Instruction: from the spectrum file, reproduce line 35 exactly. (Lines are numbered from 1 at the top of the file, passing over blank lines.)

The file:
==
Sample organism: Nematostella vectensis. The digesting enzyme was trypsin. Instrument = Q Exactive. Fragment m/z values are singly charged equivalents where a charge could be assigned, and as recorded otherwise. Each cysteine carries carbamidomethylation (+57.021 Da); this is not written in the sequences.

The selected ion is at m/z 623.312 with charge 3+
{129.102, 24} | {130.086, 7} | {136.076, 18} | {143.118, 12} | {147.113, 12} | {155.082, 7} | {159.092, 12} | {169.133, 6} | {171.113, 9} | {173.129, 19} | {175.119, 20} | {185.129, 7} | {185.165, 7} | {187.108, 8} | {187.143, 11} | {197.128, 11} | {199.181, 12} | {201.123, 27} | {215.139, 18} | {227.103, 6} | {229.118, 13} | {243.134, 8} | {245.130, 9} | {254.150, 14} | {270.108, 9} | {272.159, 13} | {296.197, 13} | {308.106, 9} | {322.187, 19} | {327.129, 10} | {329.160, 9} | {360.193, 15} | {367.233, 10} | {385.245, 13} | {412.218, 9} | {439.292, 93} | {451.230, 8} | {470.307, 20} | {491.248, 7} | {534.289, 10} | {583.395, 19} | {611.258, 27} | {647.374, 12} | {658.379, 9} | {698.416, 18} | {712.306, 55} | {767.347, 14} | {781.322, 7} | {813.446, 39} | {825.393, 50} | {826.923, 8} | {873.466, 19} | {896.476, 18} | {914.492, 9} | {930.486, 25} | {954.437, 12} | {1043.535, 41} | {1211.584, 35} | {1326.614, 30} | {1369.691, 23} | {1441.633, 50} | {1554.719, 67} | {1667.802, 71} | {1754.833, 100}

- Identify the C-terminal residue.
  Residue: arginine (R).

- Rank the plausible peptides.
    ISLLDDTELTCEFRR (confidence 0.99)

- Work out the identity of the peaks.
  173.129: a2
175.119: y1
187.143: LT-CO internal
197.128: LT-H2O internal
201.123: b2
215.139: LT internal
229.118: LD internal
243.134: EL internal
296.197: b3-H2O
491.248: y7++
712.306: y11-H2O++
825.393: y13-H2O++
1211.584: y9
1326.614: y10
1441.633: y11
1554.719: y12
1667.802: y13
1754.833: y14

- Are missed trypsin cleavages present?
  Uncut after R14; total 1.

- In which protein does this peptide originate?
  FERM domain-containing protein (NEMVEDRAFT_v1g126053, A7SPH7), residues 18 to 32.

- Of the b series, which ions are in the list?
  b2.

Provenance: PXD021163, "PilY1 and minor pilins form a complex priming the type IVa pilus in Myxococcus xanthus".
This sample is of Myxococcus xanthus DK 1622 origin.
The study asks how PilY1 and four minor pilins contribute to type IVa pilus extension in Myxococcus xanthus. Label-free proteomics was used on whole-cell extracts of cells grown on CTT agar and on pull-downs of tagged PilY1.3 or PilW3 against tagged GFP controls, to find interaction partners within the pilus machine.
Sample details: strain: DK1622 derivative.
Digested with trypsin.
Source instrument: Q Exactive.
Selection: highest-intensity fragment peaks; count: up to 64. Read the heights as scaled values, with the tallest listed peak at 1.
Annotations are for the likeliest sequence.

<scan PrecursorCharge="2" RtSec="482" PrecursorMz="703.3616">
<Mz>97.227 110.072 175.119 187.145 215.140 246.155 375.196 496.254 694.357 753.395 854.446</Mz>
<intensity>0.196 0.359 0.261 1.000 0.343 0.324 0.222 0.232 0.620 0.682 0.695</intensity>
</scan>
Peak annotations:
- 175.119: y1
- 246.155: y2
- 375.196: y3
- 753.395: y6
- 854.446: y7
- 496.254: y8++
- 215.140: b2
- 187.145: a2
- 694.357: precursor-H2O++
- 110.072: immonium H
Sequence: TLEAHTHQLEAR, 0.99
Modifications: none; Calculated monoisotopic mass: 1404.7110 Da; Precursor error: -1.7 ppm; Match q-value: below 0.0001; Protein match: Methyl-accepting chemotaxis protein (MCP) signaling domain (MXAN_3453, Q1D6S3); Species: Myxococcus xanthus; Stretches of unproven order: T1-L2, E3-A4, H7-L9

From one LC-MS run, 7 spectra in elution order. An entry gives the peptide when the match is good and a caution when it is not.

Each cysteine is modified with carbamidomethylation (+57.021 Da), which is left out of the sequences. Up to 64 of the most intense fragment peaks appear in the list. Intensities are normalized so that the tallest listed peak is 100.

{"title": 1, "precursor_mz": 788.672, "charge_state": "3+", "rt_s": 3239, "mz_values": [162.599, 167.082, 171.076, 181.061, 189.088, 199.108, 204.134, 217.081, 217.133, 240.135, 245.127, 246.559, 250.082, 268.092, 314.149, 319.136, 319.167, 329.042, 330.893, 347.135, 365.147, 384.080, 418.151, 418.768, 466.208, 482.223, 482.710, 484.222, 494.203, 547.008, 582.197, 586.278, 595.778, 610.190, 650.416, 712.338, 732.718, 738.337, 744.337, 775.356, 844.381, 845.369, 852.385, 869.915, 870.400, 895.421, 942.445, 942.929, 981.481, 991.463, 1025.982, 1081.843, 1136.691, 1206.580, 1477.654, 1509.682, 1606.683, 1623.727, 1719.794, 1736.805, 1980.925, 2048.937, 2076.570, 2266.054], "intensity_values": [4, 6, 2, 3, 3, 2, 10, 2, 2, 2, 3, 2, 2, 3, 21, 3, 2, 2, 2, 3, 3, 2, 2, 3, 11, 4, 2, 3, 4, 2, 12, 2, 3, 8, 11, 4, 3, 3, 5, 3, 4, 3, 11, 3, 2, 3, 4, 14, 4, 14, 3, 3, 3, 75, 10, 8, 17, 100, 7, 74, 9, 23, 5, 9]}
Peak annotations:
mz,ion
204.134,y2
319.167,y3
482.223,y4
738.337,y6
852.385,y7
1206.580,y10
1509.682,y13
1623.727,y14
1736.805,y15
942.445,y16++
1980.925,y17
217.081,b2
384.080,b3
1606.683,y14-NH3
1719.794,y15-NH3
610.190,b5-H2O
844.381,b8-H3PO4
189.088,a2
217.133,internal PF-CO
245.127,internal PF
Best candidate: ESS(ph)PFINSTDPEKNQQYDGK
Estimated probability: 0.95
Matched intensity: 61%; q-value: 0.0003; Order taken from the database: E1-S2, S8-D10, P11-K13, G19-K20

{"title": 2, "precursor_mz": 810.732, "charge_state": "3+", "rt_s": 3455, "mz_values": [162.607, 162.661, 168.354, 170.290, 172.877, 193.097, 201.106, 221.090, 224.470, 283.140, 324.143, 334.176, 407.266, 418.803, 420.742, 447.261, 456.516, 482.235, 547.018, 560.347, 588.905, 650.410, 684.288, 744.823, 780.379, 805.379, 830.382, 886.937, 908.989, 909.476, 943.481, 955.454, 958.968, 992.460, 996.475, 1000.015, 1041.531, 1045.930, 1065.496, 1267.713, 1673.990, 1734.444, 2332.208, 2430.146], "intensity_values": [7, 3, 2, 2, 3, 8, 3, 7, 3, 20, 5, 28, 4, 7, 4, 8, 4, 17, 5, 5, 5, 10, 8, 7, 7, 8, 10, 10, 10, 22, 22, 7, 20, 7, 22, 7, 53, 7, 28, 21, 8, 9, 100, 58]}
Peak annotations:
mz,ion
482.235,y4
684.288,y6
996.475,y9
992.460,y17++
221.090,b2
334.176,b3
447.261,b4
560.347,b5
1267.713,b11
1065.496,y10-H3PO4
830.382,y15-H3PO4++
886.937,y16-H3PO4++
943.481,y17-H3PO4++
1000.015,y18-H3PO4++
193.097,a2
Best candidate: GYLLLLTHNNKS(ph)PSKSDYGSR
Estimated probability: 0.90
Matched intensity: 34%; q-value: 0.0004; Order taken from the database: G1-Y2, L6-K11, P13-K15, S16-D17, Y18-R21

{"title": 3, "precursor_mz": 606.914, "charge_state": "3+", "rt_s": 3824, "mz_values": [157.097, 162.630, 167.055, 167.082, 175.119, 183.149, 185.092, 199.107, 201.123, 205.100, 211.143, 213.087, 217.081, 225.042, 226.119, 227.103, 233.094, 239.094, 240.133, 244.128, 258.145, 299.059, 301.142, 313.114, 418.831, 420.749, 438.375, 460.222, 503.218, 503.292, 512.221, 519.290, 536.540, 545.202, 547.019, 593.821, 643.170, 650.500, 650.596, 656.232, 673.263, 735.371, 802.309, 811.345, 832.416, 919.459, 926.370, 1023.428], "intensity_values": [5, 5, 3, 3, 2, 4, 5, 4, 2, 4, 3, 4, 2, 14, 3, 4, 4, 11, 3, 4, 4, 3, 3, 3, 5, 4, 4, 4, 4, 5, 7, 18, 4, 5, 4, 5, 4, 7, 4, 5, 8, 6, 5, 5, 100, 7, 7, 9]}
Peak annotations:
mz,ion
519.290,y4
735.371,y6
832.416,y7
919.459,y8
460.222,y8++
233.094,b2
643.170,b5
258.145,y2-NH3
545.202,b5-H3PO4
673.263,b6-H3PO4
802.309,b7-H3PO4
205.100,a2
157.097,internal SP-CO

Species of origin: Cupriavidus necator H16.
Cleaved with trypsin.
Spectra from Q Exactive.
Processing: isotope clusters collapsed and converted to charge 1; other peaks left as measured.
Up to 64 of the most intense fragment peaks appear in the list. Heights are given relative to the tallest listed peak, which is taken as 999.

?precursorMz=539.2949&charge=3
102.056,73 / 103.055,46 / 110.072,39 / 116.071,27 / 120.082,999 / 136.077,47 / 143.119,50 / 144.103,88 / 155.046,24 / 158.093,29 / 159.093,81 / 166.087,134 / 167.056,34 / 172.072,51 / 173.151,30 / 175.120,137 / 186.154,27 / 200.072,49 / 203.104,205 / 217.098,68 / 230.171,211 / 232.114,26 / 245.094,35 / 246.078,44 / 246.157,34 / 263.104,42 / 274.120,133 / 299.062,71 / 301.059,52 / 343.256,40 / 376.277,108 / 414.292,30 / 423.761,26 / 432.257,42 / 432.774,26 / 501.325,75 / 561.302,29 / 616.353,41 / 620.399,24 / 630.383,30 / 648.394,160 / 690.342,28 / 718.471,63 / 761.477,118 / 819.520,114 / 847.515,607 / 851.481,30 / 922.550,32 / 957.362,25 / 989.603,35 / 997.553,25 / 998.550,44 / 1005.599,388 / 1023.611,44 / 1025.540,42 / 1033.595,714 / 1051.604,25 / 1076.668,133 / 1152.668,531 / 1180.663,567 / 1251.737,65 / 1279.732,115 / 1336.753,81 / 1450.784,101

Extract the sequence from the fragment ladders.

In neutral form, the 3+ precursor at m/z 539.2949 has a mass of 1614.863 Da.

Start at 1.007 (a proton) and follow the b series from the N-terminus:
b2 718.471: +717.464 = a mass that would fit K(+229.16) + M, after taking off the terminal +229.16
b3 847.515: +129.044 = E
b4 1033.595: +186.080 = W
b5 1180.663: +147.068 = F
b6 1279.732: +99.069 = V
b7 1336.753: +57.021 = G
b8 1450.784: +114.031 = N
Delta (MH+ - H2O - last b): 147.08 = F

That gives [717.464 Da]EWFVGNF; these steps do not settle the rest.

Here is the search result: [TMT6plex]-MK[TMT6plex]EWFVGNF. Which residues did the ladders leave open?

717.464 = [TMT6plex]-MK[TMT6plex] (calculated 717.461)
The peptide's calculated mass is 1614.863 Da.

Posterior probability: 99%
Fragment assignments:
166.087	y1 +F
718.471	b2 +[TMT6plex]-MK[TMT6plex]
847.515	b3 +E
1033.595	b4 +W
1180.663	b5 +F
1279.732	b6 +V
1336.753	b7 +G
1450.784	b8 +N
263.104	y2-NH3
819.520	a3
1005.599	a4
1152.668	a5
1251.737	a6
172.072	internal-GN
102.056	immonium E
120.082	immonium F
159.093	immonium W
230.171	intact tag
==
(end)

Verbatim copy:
The study asks how PilY1 and four minor pilins contribute to type IVa pilus extension in Myxococcus xanthus. Label-free proteomics was used on whole-cell extracts of cells grown on CTT agar and on pull-downs of tagged PilY1.3 or PilW3 against tagged GFP controls, to find interaction partners within the pilus machine.